- It is also believed that Lord Mountbatten was supposed to be a part of independence celebrations of both the countries. To ensure his attendance, Pakistan shifted the date to 14th.
This makes India and Pakistan twins, but with different birth dates.
- August 15 was the date of independence but Partition took place two days later
Contrary to popular belief, the activities at Delhi on August 15, 1947 went on very smoothly and two independent dominions emerged. However, the official announcement of the partition of these ‘two’ new countries was yet to be made.
Today, parts of Punjab are very well known to exist on both sides of the border dividing India and Pakistan. Being one of the biggest states of the time, it was expected to witness mass migrations upon partition. To keep things under control, a smart option would have been to announce the partition of the country before announcing independence to steer clear of any confusion and allow people to move to the country they wanted to live in.
But Lord Mountbatten refused to publish the new boundary guidelines before August 17. This was because the migration was sure to cause large scale chaos, crime and killings. If that happened before independence was announced, the British Raj would have had to hold responsibility.
Hence, the official announcement of the boundary was published on August 17, 1947 which means on the morning of August 15, the people of Punjab did not know whether they were living in India or in Pakistan.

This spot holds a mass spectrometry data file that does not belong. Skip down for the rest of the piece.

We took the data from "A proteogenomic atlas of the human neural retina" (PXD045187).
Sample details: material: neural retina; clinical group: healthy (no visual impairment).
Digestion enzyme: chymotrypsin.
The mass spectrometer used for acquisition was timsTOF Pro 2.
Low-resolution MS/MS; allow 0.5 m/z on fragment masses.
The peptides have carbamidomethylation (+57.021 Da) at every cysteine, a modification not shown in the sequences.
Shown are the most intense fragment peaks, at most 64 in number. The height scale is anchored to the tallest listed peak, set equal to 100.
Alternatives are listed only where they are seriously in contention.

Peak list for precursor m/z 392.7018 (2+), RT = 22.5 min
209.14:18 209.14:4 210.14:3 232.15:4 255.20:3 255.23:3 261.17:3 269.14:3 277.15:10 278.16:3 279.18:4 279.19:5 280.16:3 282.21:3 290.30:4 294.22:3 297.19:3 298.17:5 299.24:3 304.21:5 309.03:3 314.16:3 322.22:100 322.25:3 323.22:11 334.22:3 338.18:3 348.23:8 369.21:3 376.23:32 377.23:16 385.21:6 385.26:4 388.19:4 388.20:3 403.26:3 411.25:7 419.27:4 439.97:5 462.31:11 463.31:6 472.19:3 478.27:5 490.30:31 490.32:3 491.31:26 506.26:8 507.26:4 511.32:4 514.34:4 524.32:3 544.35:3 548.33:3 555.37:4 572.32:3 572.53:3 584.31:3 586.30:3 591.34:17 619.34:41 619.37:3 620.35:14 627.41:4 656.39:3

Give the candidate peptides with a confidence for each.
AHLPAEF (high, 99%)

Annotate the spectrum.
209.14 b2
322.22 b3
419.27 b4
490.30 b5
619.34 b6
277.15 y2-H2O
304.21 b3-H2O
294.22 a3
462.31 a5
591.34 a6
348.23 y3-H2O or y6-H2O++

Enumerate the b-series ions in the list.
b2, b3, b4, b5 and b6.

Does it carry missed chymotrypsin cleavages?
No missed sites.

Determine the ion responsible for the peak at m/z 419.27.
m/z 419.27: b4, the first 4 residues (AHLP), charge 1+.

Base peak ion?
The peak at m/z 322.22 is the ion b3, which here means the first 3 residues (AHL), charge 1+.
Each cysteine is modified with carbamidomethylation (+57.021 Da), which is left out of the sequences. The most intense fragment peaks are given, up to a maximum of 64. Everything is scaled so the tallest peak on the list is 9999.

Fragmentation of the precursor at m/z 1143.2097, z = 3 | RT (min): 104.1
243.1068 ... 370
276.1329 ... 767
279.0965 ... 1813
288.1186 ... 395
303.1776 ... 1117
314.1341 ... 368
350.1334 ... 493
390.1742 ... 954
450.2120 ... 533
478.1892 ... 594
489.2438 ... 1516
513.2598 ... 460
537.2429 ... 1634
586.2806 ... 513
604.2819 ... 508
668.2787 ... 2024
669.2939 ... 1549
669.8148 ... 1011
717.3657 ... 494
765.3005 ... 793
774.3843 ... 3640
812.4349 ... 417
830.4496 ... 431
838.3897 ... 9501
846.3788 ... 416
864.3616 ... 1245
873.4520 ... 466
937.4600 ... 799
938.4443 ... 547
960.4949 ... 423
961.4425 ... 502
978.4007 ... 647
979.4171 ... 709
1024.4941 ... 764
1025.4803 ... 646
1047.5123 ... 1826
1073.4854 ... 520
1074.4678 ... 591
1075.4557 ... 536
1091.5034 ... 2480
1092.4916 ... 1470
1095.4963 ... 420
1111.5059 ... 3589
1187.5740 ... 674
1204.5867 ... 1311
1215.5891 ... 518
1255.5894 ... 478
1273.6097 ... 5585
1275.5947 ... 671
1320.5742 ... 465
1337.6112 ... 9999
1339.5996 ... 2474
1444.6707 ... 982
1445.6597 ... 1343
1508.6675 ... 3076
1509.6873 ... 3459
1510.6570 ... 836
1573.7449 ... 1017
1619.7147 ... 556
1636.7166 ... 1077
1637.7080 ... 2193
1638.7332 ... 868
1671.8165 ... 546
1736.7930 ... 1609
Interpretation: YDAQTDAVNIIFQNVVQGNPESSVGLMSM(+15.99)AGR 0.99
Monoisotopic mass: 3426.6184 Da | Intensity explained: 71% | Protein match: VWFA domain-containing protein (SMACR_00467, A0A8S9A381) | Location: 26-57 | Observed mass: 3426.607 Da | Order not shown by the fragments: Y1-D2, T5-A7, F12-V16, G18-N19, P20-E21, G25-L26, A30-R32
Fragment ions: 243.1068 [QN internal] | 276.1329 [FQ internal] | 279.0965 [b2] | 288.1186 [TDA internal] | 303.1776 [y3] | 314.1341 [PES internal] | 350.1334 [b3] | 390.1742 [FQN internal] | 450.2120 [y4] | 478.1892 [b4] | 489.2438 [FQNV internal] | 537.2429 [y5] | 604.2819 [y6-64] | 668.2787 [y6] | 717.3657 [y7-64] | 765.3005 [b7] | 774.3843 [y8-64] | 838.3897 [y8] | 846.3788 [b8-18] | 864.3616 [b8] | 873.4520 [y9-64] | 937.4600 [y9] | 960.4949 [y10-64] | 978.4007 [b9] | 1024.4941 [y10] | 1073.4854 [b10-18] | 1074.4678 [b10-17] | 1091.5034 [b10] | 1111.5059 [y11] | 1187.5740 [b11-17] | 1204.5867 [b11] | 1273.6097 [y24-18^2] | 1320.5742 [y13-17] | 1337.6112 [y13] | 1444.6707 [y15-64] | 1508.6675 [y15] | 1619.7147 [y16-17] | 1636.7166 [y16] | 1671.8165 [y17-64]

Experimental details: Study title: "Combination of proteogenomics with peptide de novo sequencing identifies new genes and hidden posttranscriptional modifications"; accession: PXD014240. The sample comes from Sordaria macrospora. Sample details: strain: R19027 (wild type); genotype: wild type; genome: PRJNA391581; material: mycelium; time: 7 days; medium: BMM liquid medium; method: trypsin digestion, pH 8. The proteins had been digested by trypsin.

- Despite succumbing to their rule for over 100 years, Indians bid a tender farewell to their departing colonizers
On the day of the Transfer of Power, while Hindus and Muslims continued to butcher each other in different parts of the country, a whole lot of them united to send-off British colonizers with warmth and affection. This can be supplemented by records from the Indian Army’s journal, Fauji Akhbar which described the events of the day :
“(The Governor-General) was acclaimed as no other Governor-General of India within living memory has been greeted. Cries of ‘Mountbatten Zindabad’ and ‘Lord Sahib Zindabad’ were heard.”
The reception at New Delhi, and eventually the farewell at Bombay given to the British troops and Lord Mountbatten was indeed very warm and overwhelming (not to forget very contradictory) as thousands of people chanted ‘England Zindabad’ and ‘Jai England’ for their ex-colonizers.
- There was no performance of the National Anthem on 15 August 1947
In the fifth session of the constituent assembly, as it struck midnight and Pt. Jawaharlal Nehru recited words that were to become history, India heralded a new beginning. Power was thus, transferred from Britain to India and ministers were sworn in. However, during the Indian independence ceremony, the national anthem was not sung.
Although Jana Gana Mana had been already written by Rabindranath Tagore in 1911, it was not officially adopted as the national anthem of India until 1950.